Dead Rising: Chop Till You Drop Wii Review
The original Dead Rising on Xbox 360 was one of the first real showcases of the graphical and processing power of ‘next-generation’ consoles. Allowing you an extreme amount of freedom to roam around a zombie-infested shopping mall, and featuring a jaw-dropping amount of zombies on-screen at once, it felt like something that could never have been achieved in previous generations.
It comes as no surprise that this abridged Wii port is inferior in every way to the original game. What is more disappointing is that Dead Rising: Chop Till You Drop is inferior to many other Wii games also.
CTYD follows the same plot as the original game, although it fails to set the scene even half as well. Reckless photojournalist Frank West is investigating why the small town of Willamette has been sealed off by the National Guard, and soon finds himself trapped in huge shopping mall that is swarming with the undead.
Except in this version of the game, the player doesn’t get to take any photographs, and the zombie horde is more of a mild irritation than an actual apocalypse. You rarely see more than a dozen of the infected former humans that dotted around the mall at any one time, and the pop-in is so bad that a zombie will often not appear until you’re standing right next to him.
It feels like the whole mall is filled with some kind of eerie fog that makes areas seem deserted unless you’re actually standing in them. It doesn’t help that the visuals are so drab and grainy that the whole game is actually repulsive to look at, and not in a good way.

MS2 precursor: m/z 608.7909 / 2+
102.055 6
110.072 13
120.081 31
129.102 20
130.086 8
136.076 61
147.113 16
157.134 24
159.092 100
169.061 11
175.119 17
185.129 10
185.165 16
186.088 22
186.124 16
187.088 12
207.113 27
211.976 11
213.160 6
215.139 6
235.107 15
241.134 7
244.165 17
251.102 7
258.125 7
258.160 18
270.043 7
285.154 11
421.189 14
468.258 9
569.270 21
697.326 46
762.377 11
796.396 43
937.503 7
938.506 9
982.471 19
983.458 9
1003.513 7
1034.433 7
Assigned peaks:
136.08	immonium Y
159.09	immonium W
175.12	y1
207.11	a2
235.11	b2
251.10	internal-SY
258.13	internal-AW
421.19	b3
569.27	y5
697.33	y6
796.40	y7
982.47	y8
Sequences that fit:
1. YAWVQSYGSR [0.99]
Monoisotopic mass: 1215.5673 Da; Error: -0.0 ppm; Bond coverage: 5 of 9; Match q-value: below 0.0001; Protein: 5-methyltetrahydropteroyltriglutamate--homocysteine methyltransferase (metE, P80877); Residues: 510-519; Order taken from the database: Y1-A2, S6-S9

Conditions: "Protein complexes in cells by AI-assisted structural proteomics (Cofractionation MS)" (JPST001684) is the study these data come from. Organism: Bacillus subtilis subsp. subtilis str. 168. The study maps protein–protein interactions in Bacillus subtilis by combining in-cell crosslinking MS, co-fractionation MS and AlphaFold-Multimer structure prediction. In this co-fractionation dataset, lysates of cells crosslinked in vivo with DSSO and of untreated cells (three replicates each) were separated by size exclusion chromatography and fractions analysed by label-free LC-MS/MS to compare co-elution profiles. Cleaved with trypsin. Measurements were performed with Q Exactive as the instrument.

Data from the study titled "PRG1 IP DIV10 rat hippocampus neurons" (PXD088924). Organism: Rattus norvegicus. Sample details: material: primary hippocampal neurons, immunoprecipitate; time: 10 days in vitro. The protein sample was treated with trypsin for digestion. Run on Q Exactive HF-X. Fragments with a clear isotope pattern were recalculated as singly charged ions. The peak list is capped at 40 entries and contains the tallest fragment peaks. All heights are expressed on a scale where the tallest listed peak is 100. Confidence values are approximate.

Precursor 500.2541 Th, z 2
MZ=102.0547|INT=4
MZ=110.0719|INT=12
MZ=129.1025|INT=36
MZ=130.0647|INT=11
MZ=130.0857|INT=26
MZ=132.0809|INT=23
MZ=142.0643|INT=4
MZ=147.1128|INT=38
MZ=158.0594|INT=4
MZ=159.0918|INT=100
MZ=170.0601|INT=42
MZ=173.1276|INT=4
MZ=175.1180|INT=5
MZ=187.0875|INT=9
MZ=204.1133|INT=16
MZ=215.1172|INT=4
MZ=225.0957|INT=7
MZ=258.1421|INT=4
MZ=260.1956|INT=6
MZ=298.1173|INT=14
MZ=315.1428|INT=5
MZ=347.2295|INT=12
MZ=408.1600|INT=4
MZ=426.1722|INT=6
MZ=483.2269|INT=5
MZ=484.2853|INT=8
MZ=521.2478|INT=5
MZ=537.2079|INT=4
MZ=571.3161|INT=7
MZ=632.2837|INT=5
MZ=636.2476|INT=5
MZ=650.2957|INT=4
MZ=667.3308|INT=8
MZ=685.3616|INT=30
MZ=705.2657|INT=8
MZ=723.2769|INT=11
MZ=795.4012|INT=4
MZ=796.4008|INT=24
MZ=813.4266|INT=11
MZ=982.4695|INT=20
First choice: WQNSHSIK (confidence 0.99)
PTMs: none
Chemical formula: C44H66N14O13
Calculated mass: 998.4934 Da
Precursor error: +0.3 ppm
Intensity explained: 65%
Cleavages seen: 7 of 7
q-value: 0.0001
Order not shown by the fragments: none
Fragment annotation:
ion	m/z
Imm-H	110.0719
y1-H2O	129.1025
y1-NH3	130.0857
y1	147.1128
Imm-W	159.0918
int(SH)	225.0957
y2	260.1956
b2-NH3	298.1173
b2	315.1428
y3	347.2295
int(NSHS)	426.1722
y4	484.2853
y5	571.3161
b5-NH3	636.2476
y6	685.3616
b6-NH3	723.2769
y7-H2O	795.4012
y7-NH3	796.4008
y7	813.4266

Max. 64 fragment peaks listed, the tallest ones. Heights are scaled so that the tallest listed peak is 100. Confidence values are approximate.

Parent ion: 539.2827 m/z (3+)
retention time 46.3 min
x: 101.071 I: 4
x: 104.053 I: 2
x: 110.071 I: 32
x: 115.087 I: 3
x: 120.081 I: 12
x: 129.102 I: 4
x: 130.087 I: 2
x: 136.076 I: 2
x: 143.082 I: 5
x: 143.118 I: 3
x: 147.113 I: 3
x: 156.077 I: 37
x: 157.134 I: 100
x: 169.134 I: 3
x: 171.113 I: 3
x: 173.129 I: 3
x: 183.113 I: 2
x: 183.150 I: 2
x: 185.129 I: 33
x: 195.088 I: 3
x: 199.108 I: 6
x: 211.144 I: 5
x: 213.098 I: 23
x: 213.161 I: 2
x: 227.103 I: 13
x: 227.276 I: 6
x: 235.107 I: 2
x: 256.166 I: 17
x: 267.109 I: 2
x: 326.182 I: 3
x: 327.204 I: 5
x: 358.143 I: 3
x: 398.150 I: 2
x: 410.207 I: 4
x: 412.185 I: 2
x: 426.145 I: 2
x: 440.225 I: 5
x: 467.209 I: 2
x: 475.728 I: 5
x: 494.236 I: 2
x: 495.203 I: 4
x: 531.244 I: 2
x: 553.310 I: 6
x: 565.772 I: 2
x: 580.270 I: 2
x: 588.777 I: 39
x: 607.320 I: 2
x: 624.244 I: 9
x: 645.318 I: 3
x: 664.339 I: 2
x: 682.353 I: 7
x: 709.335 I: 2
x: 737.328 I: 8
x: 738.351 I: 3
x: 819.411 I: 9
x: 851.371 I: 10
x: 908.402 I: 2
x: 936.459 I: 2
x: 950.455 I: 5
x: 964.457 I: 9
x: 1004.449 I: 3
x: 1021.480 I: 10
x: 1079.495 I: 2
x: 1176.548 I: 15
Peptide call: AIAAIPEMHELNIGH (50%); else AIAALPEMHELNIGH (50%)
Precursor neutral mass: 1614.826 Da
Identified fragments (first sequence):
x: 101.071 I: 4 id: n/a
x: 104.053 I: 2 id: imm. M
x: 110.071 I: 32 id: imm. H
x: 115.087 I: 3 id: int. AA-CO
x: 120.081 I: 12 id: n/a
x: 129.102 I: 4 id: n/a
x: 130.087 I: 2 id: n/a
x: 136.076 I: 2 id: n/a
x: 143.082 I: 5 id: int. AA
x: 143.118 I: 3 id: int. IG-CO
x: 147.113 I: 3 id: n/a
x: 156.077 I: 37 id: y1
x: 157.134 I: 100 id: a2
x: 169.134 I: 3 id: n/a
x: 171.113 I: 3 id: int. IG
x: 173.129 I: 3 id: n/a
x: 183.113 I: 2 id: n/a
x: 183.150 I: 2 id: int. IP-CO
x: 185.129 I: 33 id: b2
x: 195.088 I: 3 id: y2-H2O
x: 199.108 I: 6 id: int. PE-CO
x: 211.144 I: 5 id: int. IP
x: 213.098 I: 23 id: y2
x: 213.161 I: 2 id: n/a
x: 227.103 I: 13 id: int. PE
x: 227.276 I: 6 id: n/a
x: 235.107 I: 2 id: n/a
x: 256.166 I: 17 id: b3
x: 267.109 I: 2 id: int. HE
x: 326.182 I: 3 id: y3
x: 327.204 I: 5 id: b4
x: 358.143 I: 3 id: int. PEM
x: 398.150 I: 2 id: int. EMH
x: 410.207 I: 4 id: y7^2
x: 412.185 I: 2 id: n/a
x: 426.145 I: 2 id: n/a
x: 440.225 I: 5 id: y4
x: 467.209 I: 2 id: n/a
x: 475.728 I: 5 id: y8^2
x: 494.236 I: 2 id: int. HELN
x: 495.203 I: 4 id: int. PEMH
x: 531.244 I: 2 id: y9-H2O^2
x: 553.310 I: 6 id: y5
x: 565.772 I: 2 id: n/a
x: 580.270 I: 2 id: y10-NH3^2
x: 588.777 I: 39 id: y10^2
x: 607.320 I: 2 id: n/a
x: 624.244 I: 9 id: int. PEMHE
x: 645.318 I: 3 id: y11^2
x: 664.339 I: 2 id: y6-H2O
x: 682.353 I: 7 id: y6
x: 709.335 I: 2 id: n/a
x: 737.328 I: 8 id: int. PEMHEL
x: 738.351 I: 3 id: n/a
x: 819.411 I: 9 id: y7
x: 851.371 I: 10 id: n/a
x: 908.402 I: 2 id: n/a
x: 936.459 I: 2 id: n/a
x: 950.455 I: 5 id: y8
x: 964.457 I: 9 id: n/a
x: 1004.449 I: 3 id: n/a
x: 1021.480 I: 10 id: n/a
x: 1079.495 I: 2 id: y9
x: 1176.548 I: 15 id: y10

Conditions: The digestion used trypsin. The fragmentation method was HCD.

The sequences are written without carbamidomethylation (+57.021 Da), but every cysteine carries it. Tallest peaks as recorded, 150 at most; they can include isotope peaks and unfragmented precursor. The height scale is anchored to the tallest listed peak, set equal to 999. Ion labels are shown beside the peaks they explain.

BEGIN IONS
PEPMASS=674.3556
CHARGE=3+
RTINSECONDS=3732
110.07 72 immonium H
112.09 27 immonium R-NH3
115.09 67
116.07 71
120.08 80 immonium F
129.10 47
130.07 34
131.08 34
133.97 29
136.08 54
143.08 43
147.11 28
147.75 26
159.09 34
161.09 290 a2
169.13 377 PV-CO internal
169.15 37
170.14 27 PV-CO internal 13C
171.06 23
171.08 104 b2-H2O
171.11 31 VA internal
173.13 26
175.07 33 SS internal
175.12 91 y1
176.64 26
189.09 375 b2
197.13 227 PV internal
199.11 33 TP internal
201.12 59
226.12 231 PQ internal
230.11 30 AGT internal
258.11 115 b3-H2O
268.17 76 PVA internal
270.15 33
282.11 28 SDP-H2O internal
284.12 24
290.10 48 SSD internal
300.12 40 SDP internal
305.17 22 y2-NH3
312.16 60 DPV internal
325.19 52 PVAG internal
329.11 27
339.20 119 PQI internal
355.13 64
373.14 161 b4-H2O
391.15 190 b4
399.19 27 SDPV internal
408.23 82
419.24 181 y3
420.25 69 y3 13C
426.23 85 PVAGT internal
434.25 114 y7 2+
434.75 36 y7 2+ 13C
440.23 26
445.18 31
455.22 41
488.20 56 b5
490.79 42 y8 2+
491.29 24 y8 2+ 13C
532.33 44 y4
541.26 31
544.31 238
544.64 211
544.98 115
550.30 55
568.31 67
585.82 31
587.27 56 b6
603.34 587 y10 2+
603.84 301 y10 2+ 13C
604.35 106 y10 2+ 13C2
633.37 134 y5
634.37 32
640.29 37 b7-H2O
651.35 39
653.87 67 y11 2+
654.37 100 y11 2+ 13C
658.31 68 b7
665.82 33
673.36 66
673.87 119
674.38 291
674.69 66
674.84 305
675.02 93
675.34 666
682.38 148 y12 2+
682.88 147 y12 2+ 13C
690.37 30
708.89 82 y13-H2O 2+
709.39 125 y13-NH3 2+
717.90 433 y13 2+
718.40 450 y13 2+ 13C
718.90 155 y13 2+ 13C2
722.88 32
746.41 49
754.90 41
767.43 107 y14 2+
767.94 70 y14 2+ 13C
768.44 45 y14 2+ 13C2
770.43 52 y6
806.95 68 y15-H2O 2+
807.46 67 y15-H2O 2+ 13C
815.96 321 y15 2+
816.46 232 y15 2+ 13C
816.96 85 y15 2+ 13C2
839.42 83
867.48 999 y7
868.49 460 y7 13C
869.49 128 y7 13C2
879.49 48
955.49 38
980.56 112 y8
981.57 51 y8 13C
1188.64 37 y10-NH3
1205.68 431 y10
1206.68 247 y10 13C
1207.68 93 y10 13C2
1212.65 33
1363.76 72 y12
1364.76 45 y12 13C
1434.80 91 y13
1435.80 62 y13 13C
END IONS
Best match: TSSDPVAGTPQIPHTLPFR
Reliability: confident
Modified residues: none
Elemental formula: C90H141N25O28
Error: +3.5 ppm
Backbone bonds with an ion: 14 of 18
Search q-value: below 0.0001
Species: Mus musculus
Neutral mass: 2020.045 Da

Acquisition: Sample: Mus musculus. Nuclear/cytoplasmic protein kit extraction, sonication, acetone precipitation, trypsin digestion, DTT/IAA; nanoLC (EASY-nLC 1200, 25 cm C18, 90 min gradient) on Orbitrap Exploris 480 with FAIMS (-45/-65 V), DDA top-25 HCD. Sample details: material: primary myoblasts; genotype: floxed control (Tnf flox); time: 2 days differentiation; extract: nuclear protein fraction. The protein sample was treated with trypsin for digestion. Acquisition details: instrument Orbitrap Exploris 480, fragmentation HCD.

Any possibility and purpose for exploration has also been removed, as there are no side-quests, and Case Files can only be played through in a linear order. The next dribble of plot is not gifted to you until you’ve completed several missions to escort survivors back to the safety of the security room.
The original game also gave an overall time-limit for gameplay, tasking you with doing everything you could in the 72 hours before your rescue helicopter returned. It created a great tension between the desires for exploration and time management. In CTYD your time for completing each mission is recorded, but this simply goes towards calculating a grade for every task. Getting the best grades does reward you with special weapons and clothing however, providing some incentive to playthrough quickly.
The challenge of navigating and battling your way through the mass of zombies is also absent, as your enemies are usually present in sparse enough numbers that you can simply run between them with no fear of being attacked. Further negating any difficulty is the fact that zombies drop ammo and money when killed, meaning you’re never short of a gun to use.
It comes as a shock to realise that CTYD utilises the excellent mechanic of Resident Evil 4, as when you pull out a firearm, the classic over-the-shoulder view becomes a behind-the-back view. For some reason, Frank’s own body obscures the majority of the screen, making aiming an exercise in frustration.